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Otaki, New Zealand facts for kids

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Phot of Otaki Beach with Kapiti Island in the distance
Otaki Beach with Kapiti Island in the distance
 • Total 5,778

Otaki is a town in the Kapiti Coast District of the North Island of New Zealand, situated half way between the capital city Wellington, 70 kilometres to the southwest, and Palmerston North, 70 kilometres to the northeast. It is located on New Zealand State Highway 1 and the North Island Main Trunk railway between Wellington and Auckland and marks the northernmost point of the Wellington Region. The construction of the Kapiti Expressway and the Transmission Gully Motorway are currently underway and will cut traveling times to Wellington.

In the 2013 census the town's population was 5,778, a slight increase since the 2006 census.

The town is sited close to the banks of the Otaki River, 4 kilometres from its outflow into the Tasman Sea. There are recreational walks and cycling along the river and north of the mouth of the river is Otaki Beach. The safe sandy beach is popular as a swimming and fishing destination.

The surrounding district includes Te Horo and Manakau with its beach settlement at Waikawa Beach. The district is agricultural, with market gardens and lifestyle blocks. The economy of the town includes service industries for the rural community, outlet retail which is a destination for shoppers from Wellington and Palmerston North, and clean technology businesses with an emphasis on waste management. The local paper is the Otaki Mail.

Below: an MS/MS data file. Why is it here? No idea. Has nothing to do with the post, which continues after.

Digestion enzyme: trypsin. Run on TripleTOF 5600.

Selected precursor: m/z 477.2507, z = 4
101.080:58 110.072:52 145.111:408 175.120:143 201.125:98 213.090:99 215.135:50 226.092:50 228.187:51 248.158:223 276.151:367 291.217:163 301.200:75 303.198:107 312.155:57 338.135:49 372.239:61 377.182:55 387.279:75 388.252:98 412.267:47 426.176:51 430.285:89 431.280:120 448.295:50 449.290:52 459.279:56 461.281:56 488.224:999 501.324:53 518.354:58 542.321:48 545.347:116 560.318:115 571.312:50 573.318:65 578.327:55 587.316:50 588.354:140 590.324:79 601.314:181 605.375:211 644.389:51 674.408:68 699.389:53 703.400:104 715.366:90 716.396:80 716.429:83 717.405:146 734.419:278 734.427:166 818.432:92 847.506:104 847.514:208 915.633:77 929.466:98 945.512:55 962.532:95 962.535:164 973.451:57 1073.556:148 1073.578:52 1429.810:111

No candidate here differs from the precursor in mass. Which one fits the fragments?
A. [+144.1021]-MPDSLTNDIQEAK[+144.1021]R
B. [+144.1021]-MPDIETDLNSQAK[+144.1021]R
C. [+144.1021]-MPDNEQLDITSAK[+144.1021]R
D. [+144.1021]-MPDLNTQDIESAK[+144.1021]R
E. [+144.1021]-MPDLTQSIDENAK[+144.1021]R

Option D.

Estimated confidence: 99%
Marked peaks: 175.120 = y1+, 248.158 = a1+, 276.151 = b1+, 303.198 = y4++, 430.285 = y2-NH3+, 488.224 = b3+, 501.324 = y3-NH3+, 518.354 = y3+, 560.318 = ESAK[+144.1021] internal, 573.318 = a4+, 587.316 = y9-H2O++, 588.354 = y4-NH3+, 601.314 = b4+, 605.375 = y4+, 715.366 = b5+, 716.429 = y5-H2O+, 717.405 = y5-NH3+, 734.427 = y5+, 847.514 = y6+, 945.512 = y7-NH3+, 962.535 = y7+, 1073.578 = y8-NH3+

Otaki is home to Te Wānanga o Raukawa a Tikanga Māori university. It also hosts the annual Maoriland Film Festival and Otaki Kite Festival.

Otaki Forks is the western gateway to the Tararua Forest Park. It offers recreational activities ranging from short walks, swimming, rafting and kayaking to advanced tramps of 3 – 5 days duration, including the Southern Crossing that ends at Kaitoke 45 km northeast of Wellington.

Since the early 19th century, the area has been home to Māori of the Ngati Raukawa iwi who had migrated from the Kāwhia area from about 1819, under the leadership of Te Rauparaha. They had supplanted the Rangitāne and Muaūpoko people.

At the request of Te Rauparaha, missionaries Henry Williams and Octavius Hadfield visited the area in December and Hadfield opened the first mission in the Wellington Region at Otaki. At the nearby Raukawa marae is the Rangiātea Church, the original of which was completed in 1851. Burnt down in 1995, it was completely rebuilt by 2003.

Inland from the township is the Otaki Racecourse, home of the Otaki Maori Racing Club since 1886.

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